One of the things that irks me is when somebody talks about any one application as a "WebOS". It shows a fundamental lack of understanding about the way operating systems work and a willingness to regurgitate any misapplied marketing fluff that a company wants to attach to their product.
I’m going to pick on Read/Write Web here a little and use their definition of a WebOS as an example:
"Firstly, let’s revisit what a WebOS is. A WebOS is a web-based app (generally powered by either AJAX or Flash technologies) that emulates the application capabilities of an operating system. It’s basically a virtual desktop that gives you communication tools (like email and instant messaging), productivity tools like word processing, and ability to play games and any other application that you’d find on a typical OS like Microsoft Windows."
(Emphasis mine). Ok, let’s focus on that contradiction. What is being called a "Web OS" is not an operating system, it is an application. Applications run on operating systems, they are not themselves operating systems. These things that are being called "Web OS’s" are the exact same things as the Web desktop applications that have been around for years now such as NetVibes, PageFlakes, and Goowy. These are not operating systems, they are applications with API’s, that run on top of REAL operating systems. Unless you’re prepared to call every application that allows applications to be built on top of it an operating system, please stop. The list would be gigantic, and the term "operating system" will become meaningless. A service-oriented architecture does not equal a Web operating system.
Now, if you want to know what a REAL operating system is, let’s see what Wikipedia has to say:
"An operating system (OS) is a computer program that manages the hardware and software resources of a computer. At the foundation of all system software, the OS performs basic tasks such as controlling and allocating memory, prioritizing system requests, controlling input and output devices, facilitating networking, and managing files. It also may provide a graphical user interface for higher level functions."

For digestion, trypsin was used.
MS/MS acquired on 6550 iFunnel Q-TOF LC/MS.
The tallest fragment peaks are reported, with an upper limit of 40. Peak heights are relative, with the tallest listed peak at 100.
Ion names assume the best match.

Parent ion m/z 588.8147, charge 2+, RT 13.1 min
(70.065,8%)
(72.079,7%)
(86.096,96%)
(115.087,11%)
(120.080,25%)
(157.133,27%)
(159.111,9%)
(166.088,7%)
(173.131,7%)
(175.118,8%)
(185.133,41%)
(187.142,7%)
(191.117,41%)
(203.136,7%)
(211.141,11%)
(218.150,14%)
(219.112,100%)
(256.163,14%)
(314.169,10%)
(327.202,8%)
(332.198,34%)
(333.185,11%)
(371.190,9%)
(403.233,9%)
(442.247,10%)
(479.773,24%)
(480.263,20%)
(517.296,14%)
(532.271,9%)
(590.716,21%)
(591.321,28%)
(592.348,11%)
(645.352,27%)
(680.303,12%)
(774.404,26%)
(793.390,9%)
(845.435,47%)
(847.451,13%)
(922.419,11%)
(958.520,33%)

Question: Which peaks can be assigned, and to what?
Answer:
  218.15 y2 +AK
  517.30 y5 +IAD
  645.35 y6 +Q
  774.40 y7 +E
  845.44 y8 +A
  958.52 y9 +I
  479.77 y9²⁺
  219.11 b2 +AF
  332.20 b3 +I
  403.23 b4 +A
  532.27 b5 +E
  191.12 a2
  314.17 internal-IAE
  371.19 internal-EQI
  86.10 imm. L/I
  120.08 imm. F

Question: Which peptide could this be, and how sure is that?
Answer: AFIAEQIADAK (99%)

Under this definition, I don’t think you can realistically call any of these so-called "WebOS" applications "operating systems". It just dilutes a perfectly useful word.
Now, what I WOULD call a Web operating system are the services that do the things that are typically handled by the operating system. More along the lines of cloud computing–taking the place of (real) typical operating systems such as Linux and Windows that actually run the Web-based applications we use. Here are a few that I can think of off the top of my head:
Amazon S3 – Provides online storage capabilities to applications
Amazon EC2 – Provides cloud computing services to applications, scalable as needed
Amazon Simple Queue Services – Provides cloud message queuing capabilities to applications
Google Base Data API – Allows applications to store data in a quasi-database
Google Data API - Provides data syndication capabilities to applications
As you can see, you’d pretty much have to stitch together a bunch of different services to arrive at a "real" Web operating system. And Amazon seems to be in the lead as far as providing a complete suite of Web operating system components. However like the Web itself these services are decentralized and not based on a single application, unlike these so-called "Web OS’s".
I think we’re still a couple years out from being able to usefully talk about a "WebOS", and when we do I think it’s going to be talking about the Web as a whole, not any particular application. It’ll be more along the lines of a concept we’ve been giving lip service to for a long time: the network IS the operating system.